In the early spring of 1945, Métraux went to Europe as a member of the United States Bombing Survey and he saw the physical and moral desolation of Europe. Although he had by then become a citizen of the United States, this experience seems to have reaffirmed, in a way, his traditional ties with Europe. It also strengthened his belief in the necessity for European unity and for the need of a firm basis for international, inter-cultural, and inter-racial understanding. His early view of war devastated Europe was important in his decision in 1946 to take a post on the secretariat of the United Nations. Thus, from 1946 until 1962, he worked for his ideals of international and inter-cultural understanding within the framework of international organization with only occasional excursions into academic life and into anthropological field research. In 1946 and 1947, he was a member of the Department of Social Affairs of the United Nations, but in 1947 he was assigned to UNESCO, and finally, in 1950, he became a permanent member of UNESCO’s Department of Social Science. As an international civil servant, he served the world and his profession well. He took part in the Hylean Amazon project in 1947-1948, led the UNESCO Marbial Valley (Haiti) anthropological survey from 1948 to 1950 with personnel from the international Labor Office, and studied the internal migrations of the Aymara and Quechua Indians in Peru and Bolivia (1954). He edited the series of pamphlets on The Race Question and Modern Thought and The Race Question and Modern Science, published by UNESCO since 1950. He also organized the research that led to a series of volumes on race relations in Brazil, such as “As relações raciais entre negros a brancos em São Paulo,” edited by Roger Bastide and Florestan Fernandes (São Paulo, 1955), Race and Class in Rural Brazil, edited by Charles Wagley (UNESCO, Paris, 1952), and others. At UNESCO, he was responsible for the participation of anthropologists in many important projects around the world, and he consistently emphasized the anthropological point of view in all of the many programs with which he was associated. Anthropology lost not only a productive scholar, but an effective translator of anthropological theory and knowledge into action.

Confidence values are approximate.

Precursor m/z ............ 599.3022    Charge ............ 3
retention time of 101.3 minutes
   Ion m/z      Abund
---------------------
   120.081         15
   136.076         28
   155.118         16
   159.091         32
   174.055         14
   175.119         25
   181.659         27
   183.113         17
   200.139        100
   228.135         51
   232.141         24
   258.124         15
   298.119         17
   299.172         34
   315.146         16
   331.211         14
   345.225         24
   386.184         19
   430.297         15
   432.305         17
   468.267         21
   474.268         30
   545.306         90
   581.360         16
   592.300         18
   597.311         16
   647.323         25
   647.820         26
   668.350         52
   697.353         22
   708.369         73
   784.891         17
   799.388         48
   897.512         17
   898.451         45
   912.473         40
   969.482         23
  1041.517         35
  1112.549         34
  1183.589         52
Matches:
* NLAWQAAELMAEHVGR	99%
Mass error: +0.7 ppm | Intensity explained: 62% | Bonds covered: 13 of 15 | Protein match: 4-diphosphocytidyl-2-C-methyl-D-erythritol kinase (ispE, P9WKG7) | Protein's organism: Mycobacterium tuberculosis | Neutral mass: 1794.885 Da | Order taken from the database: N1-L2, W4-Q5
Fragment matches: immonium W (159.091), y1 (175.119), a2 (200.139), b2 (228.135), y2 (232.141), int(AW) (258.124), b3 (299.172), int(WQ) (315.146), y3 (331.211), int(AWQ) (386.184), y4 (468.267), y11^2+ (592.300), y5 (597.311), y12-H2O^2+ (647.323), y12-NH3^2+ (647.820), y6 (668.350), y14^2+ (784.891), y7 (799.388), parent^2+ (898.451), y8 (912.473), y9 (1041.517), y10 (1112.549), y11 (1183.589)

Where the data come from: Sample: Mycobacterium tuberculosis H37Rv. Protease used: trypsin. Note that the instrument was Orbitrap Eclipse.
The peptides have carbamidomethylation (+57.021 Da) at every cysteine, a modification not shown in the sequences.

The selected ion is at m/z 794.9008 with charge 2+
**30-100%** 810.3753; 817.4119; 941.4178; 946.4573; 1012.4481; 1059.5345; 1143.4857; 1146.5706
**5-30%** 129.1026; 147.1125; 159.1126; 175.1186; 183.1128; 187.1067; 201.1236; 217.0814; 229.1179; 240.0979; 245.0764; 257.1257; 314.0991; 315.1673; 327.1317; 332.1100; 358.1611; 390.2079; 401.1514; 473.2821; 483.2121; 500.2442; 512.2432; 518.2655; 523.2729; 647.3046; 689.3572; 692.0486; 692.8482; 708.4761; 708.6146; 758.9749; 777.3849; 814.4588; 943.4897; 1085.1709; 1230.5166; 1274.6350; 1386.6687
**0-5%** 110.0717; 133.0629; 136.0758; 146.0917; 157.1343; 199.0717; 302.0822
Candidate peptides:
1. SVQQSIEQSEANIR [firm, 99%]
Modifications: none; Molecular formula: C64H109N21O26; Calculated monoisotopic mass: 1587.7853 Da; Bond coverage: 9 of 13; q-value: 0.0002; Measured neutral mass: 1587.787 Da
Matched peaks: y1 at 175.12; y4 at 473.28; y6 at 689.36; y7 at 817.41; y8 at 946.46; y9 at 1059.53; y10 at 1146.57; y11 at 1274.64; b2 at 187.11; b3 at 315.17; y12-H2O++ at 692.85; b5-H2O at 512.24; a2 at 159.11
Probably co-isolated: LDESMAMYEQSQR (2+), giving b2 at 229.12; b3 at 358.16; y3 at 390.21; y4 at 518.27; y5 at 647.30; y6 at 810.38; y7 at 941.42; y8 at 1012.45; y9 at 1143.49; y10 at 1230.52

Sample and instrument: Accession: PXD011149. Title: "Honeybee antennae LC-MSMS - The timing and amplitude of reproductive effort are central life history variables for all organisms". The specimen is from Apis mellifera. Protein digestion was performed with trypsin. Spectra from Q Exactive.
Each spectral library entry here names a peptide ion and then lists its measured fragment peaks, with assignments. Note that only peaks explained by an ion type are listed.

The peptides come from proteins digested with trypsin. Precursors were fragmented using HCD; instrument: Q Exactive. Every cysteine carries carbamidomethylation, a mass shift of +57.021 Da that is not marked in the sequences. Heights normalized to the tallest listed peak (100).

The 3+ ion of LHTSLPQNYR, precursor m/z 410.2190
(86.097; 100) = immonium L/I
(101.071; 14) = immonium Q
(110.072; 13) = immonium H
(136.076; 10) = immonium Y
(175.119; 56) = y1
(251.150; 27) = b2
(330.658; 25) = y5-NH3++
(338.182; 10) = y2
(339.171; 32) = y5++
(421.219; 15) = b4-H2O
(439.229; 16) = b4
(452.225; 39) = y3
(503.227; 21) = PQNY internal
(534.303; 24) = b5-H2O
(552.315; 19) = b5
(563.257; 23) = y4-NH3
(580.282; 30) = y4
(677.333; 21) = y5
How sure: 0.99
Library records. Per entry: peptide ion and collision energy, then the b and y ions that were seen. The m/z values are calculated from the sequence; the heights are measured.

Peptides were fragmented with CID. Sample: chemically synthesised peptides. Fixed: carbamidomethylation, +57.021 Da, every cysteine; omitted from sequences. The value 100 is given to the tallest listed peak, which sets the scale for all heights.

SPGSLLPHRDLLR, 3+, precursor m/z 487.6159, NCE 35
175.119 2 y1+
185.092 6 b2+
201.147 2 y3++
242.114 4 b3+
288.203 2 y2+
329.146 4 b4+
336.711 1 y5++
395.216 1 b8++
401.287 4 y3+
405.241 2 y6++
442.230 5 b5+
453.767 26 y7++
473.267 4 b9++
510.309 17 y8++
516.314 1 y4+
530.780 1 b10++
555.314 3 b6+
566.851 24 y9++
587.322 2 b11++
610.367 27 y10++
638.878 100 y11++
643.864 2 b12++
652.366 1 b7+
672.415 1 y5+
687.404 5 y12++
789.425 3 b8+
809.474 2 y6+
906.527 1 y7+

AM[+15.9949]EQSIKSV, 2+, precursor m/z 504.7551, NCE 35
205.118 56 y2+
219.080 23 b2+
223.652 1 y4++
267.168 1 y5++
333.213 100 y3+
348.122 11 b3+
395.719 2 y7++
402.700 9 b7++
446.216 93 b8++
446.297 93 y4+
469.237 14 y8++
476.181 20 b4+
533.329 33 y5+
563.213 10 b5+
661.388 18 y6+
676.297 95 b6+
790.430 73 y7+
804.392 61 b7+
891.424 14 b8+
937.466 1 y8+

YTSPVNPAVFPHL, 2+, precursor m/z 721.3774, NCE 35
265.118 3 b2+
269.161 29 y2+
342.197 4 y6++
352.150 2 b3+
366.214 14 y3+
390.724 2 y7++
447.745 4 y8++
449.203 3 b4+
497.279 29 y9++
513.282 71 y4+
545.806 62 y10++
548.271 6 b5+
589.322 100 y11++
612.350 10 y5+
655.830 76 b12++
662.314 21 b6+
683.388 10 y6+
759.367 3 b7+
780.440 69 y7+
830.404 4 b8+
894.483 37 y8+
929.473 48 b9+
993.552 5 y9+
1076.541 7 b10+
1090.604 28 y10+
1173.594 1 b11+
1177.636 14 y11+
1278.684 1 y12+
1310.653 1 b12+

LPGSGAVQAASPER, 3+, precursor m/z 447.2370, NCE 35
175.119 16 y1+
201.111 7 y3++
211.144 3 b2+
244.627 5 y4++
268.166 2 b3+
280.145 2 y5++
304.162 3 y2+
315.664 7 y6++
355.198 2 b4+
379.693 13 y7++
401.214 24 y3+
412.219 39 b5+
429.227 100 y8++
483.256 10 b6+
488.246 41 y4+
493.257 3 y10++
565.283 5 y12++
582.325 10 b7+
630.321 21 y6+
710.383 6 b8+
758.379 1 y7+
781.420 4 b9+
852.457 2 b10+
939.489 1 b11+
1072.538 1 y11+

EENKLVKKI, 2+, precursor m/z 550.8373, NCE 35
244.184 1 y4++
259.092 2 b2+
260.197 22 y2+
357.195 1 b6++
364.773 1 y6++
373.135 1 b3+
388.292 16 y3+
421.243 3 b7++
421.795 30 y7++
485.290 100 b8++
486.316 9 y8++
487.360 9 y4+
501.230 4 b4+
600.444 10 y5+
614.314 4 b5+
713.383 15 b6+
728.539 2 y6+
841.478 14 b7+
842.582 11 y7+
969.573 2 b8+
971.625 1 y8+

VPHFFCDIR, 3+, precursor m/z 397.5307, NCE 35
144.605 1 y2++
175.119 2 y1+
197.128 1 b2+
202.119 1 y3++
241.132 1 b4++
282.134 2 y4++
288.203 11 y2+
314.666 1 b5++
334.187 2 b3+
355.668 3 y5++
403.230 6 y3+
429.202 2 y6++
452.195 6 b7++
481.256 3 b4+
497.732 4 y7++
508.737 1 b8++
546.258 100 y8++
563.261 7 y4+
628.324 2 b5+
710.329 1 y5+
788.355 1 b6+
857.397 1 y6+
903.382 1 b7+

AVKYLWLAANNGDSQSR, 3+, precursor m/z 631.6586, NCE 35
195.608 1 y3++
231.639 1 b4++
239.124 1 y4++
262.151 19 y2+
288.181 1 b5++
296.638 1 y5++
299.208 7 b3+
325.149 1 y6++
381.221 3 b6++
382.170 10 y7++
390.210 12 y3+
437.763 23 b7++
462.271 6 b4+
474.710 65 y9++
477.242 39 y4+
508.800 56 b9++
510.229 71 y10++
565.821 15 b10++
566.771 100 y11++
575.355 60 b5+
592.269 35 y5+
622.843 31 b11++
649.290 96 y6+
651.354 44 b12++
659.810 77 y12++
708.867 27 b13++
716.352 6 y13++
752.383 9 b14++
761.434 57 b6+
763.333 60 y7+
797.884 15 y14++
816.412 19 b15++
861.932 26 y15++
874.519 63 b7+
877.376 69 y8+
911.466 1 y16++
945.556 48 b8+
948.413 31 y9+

Métraux valued field ethnography more than theory. He let the facts speak for themselves, and many of his facts modified anthropological theory. Yet, one felt that he was too restless and too eager to be on his way to produce detailed and lengthy field reports such as those of Curt Nimuendajú on the Brazilian Gê. He was a sensitive field worker with many years of experience, and his articles on the Argentine Chaco and his book on Haitian Vodun indicate that he gathered careful and objective data in the field. He liked to think of himself as a field ethnologist. Any evening with him led to stories of nights around a fire with Argentine gauchos, his last stay with the semi-pacified Kayapo of Brazil, his period of residence on Easter Island, a Haitian voodoo ceremony, or a Candomblé ceremony in Bahia which he had attended with his friend Pierre Verger.